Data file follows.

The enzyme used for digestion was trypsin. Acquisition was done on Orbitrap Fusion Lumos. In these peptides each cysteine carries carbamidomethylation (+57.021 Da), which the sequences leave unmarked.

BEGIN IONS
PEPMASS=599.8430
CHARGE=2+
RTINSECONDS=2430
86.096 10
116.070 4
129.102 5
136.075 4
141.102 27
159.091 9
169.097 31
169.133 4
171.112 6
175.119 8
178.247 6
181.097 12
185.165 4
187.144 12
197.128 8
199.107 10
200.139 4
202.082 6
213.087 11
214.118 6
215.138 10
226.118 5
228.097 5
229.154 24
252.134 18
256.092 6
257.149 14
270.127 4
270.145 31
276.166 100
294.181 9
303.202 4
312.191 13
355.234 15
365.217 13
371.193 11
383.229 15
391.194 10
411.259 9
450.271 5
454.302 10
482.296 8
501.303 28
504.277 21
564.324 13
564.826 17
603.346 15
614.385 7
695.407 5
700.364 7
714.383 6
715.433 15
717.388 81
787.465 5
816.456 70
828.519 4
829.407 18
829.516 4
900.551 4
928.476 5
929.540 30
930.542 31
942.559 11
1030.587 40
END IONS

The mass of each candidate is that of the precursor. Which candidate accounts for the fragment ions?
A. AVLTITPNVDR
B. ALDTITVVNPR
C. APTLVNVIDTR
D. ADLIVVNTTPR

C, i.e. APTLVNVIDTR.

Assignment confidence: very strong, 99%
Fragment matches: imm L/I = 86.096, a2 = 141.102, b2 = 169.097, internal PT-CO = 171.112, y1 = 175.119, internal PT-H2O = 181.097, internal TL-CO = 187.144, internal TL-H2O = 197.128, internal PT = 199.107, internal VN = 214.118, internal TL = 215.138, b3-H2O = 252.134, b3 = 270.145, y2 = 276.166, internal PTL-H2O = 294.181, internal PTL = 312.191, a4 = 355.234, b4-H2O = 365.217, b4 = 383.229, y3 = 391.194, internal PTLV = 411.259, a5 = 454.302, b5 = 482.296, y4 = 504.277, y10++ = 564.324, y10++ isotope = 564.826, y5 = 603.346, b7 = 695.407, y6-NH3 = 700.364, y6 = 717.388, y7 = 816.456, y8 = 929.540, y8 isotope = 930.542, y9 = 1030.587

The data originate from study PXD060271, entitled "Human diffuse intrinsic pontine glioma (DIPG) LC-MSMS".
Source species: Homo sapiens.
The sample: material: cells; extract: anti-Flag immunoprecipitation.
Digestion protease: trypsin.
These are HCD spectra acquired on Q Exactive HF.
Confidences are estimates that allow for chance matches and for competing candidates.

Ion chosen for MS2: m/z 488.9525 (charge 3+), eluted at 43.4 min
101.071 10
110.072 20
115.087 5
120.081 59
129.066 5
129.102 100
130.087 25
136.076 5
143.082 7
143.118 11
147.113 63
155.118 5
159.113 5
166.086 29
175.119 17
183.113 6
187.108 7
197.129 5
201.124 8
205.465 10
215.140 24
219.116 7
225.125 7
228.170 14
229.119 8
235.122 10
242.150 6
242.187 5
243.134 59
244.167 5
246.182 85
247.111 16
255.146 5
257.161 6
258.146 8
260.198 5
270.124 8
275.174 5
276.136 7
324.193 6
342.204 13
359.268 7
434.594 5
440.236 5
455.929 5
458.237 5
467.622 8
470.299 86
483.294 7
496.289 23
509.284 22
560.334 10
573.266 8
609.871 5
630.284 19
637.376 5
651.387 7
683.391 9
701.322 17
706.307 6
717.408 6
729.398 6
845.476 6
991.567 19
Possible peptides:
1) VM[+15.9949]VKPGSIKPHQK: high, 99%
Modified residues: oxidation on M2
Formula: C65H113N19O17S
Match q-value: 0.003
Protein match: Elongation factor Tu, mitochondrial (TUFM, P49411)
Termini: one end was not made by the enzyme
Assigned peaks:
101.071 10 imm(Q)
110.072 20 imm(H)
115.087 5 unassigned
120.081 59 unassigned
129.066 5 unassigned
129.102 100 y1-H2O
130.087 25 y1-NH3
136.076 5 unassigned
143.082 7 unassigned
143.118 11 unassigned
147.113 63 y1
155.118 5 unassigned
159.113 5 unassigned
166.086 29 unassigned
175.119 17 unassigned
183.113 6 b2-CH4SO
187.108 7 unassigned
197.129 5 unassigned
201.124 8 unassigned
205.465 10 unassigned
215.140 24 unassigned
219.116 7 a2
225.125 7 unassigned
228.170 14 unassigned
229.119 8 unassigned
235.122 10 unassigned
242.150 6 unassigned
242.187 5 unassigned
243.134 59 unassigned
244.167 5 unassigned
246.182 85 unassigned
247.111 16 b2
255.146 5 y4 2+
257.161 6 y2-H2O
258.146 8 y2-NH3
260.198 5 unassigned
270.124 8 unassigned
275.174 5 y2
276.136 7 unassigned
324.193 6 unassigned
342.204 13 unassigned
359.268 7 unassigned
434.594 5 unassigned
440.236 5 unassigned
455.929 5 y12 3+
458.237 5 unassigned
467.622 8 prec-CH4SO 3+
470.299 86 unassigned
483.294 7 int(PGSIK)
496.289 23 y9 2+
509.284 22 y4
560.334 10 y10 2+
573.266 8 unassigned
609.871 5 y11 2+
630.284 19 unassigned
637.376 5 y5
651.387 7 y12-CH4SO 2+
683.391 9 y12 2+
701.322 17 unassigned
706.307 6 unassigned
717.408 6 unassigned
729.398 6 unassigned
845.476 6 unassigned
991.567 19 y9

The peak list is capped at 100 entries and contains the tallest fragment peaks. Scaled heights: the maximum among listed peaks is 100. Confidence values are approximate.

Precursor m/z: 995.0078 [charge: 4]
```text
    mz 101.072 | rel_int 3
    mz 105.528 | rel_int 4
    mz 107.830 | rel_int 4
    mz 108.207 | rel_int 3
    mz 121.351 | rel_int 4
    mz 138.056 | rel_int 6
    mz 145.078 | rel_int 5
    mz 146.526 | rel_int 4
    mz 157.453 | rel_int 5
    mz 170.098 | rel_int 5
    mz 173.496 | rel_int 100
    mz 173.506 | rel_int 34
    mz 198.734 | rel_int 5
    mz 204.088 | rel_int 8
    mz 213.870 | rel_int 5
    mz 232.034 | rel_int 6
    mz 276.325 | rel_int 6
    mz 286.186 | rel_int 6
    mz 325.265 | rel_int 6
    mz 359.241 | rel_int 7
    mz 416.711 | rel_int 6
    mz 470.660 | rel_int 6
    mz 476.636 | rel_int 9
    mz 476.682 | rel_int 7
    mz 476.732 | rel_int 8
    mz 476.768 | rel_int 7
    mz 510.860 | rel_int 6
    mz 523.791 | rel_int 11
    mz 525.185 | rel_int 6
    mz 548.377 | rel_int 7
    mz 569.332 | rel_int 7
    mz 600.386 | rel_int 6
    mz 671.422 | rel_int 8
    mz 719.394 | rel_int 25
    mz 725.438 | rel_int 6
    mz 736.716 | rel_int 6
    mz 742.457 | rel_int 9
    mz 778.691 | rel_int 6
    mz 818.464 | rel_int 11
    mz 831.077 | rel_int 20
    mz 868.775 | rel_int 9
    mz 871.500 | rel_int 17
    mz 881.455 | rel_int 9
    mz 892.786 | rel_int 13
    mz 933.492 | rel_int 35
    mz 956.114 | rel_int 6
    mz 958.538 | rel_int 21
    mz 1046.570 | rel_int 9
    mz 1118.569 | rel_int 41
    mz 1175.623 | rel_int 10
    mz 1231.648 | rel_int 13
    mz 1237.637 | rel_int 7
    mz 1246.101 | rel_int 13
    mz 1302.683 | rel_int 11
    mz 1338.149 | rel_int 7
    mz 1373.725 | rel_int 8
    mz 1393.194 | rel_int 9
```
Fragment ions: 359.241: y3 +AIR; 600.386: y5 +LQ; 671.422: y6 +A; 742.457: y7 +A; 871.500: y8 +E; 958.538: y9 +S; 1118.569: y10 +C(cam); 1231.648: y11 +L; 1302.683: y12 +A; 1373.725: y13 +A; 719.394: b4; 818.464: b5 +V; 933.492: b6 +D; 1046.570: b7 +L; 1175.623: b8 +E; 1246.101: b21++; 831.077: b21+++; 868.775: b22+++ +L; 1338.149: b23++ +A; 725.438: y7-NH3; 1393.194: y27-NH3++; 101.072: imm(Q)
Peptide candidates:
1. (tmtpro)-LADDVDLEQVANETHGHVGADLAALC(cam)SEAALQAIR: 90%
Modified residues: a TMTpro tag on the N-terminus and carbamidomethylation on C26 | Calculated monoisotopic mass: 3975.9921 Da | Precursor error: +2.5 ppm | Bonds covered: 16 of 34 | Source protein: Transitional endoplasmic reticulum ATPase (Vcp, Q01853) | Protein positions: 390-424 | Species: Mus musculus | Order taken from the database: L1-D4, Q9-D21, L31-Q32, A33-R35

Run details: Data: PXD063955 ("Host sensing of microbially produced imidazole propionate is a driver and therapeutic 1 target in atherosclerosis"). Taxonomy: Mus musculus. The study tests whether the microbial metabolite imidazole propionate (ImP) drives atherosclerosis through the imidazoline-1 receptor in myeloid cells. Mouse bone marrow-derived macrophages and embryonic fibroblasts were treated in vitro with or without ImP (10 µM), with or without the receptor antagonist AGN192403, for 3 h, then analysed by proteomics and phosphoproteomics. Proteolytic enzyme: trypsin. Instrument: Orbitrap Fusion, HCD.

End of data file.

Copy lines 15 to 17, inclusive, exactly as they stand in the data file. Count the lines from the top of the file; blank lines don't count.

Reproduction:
175.119 8
178.247 6
181.097 12